By Franck Olivier Konan, Learning and Communications Manager, PSI/Côte d’Ivoire
In early 2017, Seydou Bakayoko faced every small business owner’s nightmare.
A new, industrial brick production company had just moved into his neighborhood, and his business selling pre-fabricated building materials couldn’t keep up with the competition. It was failing.
Seydou started his small business twenty years ago in Yopougon, a low-income neighborhood in Abidjan, Côte d’Ivoire. After working in many different small trades, he was able to save money and set up a small, informal brick-making enterprise called Bakayoko Services. His bricks were used by contractors as the construction sector in Abidjan continued to grow.
Bakayoko Services produced between 500 and 600 each week to sell to contractors, who purchased the bricks for their construction sites. Seydou could usually sell his entire weekly production of bricks in three days or less and took home a profit of up to US$52—a decent income for his family.
But Seydou’s success came to an abrupt halt when a large brick production company moved into Yopougon. With a high production capacity and sophisticated logistical support, the company took over the entire brick market in Yopougon – a hard blow for Bakayoko Services. Seydou’s customers disappeared and his profits dwindled; his once lucrative weekly production started to take a month to sell out.
After four months with his failing business in the red, Seydou was asked by the USAID-funded Sanitation Service Delivery project (SSD), implemented by PSI, WSUP, and PATH, if he would be interested in becoming a sanitation entrepreneur under the SaniPlus brand of sanitation products and services. SaniPlus needed manufacturers and entrepreneurs in Yopougon to scale up access to toilets and soak pits and wanted to use Bakayoko Services as a test site for the pre-fabrication of products, such as concrete rings used to build soak pits.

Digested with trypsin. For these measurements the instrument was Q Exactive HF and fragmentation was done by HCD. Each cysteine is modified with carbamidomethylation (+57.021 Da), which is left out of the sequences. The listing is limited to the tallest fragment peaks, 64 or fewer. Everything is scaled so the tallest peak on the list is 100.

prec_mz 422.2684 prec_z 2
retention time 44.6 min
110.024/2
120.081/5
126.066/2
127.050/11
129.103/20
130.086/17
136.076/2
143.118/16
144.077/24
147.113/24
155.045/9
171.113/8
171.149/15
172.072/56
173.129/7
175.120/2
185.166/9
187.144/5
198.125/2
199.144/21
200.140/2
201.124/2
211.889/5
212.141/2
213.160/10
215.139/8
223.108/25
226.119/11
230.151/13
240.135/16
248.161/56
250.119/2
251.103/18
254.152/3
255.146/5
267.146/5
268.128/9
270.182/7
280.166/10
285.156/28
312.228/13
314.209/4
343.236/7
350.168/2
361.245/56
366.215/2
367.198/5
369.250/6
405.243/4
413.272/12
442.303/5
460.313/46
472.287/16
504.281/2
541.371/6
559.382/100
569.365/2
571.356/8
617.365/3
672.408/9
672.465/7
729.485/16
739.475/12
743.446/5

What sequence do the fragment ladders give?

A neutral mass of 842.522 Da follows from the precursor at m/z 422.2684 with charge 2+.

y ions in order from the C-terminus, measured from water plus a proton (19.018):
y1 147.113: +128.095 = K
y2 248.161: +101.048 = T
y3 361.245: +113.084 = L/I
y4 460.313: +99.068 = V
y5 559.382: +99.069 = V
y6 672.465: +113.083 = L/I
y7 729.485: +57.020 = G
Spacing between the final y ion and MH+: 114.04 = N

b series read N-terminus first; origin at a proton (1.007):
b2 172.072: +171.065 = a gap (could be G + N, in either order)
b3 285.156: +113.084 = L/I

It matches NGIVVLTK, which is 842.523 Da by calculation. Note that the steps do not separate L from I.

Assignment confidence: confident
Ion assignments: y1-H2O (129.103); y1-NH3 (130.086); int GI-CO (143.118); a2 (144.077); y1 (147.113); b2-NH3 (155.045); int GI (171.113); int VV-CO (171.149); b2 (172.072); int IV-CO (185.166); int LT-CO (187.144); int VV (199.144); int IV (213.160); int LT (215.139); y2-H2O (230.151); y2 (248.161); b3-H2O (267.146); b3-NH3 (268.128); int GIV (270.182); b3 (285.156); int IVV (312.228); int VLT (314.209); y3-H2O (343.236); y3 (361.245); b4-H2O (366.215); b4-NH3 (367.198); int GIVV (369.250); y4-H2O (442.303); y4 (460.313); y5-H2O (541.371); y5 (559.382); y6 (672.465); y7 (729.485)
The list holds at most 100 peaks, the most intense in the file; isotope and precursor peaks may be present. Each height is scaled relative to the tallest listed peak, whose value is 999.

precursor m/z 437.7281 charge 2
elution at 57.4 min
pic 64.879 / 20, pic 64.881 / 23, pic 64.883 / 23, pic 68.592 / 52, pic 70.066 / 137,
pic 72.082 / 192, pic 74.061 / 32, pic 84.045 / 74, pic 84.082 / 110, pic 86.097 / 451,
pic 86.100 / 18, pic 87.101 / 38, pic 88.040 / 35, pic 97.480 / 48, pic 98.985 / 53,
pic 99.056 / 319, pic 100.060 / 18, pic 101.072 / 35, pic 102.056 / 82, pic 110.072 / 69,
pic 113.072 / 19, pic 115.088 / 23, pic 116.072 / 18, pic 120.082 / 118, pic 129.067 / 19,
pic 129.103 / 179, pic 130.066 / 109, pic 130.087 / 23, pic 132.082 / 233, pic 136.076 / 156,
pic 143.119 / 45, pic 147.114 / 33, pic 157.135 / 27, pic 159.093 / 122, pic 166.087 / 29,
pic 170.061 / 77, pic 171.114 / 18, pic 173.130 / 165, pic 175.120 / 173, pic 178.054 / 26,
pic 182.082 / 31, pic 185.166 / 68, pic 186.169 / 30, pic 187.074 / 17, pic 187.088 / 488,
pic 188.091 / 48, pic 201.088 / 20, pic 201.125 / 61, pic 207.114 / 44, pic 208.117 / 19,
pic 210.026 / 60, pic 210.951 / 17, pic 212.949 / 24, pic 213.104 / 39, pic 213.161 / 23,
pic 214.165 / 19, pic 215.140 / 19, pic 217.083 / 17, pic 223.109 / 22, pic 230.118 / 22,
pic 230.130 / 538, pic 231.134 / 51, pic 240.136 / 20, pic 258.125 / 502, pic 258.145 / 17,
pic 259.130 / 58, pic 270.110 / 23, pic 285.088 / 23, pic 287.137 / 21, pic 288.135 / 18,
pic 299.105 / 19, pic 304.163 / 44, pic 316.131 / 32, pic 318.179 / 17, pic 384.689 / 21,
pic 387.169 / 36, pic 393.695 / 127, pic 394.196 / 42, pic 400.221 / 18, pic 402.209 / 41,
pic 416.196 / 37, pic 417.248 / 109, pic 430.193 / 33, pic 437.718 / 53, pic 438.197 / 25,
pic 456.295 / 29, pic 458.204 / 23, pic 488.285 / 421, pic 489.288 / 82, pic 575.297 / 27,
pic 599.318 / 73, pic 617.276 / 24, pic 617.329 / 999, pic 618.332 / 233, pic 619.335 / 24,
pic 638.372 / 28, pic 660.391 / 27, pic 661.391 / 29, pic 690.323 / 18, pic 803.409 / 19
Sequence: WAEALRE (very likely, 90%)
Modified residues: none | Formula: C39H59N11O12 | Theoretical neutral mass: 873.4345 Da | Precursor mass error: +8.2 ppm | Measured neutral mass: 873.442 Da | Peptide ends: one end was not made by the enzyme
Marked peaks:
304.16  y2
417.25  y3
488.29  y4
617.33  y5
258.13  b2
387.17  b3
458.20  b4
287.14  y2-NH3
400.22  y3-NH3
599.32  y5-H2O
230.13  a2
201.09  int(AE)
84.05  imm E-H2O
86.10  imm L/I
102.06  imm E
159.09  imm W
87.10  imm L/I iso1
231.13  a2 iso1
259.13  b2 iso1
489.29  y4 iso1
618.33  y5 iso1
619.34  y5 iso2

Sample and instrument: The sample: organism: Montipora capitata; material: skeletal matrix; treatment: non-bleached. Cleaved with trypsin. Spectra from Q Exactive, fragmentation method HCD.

The SSD project, which operates in Côte d’Ivoire, Ghana, and Benin, aims to increase access to quality sanitation in West Africa. In Abidjan alone, 720,000 Ivoirians have poor quality septic tanks that overflow at least twice per year. This can expose residents to dangerous pathogens that cause a variety of diseases. Moreover, when a septic tank reaches its capacity, the connected toilets can no longer be used, thus forcing residents to find another place to relieve themselves.
At first, Seydou was sceptical about SaniPlus. “The bricks didn’t work at first, and some of my masons threatened to leave. On top of that, I had to pay them when I wasn’t making a profit,” he remembers.
“So, I asked two masons to trust me and stay on so that we could test the new concrete rings…After a few weeks, the concrete rings started to work, and I received my first orders from customers. I realized [SaniPlus] was a good business.”
SSD provided Seydou with practical training and a starter kit to manufacture concrete rings used in the installation of soak pits and double pit leach latrines. Contractors who install SaniPlus soak pits and latrines come to Bakayoko Services to buy materials.
Once he started manufacturing SaniPlus products, Seydou was once again back in business. He began earning his previous weekly income of up to US$56—a living wage for Seydou and his family.
A few months after the launch of SaniPlus sales and promotion activities in Yopougon, the number of purchases increased, and the market for SaniPlus products is now steadily growing. Bakayoko Services receives orders for 3 to 4 soak pits per week, which translates to the creation of 28 new concrete rings. To better meet the demand for concrete rings, Bakayoko decided to double his production and train three of his workers to make the rings.
By the end of 2018, 78 soak pits were installed in homes across Yopougon, providing environmentally safe and long-lasting sanitation solutions to each new household. Bakayoko Services made 50 of the concrete rings used for these pits.
With the sanitation market continually growing, Bakayoko Services sees a promising future in concrete ring making.
“Today, thanks to SSD, many masons have changed the way they work. They use concrete rings to make wells now, instead of bricks, and they last much longer. I’m very happy,” Seydou gleams.
The Sanitation Service Delivery (SSD) project is supported by the following partners:
Banner photo courtesy Franck Olivier Konan